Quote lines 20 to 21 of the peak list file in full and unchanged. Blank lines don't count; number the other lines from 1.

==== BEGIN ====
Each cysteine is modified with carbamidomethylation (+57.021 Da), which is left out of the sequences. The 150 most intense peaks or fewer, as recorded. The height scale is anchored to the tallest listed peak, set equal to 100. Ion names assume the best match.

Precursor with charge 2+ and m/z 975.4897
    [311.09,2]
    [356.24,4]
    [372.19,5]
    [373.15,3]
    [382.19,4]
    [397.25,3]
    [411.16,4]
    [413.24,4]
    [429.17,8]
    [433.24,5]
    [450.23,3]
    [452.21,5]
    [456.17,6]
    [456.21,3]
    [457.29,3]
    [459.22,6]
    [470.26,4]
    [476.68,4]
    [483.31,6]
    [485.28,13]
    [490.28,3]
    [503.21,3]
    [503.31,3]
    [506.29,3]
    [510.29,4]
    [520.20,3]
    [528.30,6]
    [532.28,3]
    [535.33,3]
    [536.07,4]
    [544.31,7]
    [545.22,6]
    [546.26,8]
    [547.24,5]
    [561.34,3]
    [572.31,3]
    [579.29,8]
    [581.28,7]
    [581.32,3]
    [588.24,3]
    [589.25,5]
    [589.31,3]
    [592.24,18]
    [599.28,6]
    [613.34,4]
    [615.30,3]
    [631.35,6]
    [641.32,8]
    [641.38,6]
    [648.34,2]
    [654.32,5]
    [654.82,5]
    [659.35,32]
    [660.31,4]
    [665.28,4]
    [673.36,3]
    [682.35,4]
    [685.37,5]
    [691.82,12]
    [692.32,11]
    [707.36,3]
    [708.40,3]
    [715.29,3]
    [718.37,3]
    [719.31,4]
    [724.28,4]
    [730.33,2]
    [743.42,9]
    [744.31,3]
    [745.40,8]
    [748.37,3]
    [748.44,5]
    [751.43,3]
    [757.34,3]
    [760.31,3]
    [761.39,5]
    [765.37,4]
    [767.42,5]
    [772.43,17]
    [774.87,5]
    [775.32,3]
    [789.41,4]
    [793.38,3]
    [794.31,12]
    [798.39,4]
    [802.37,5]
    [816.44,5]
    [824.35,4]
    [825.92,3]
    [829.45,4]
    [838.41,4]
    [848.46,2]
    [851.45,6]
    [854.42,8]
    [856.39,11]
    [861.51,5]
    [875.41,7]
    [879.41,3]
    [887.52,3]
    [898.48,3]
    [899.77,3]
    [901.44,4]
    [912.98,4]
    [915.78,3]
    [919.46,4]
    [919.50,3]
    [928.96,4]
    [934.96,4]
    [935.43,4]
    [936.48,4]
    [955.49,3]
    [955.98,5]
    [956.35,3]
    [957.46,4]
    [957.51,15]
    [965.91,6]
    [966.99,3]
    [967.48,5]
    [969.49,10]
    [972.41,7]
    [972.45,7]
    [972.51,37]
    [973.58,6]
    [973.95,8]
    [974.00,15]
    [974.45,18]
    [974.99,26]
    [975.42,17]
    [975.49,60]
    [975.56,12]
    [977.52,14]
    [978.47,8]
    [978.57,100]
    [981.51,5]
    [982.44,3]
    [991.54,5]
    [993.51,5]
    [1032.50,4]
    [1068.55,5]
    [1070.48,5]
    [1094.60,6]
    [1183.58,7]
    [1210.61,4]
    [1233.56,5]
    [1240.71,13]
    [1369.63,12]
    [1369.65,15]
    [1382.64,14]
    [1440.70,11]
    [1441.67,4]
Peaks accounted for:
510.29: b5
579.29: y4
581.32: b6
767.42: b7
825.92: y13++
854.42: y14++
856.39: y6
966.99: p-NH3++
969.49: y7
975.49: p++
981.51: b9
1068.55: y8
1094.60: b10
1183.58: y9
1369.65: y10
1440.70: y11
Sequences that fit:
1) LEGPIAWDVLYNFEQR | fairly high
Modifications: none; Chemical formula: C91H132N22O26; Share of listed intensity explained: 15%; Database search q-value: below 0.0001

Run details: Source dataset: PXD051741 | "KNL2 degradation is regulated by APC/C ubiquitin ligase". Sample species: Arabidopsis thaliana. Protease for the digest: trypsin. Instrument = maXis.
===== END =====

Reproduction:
    [476.68,4]
    [483.31,6]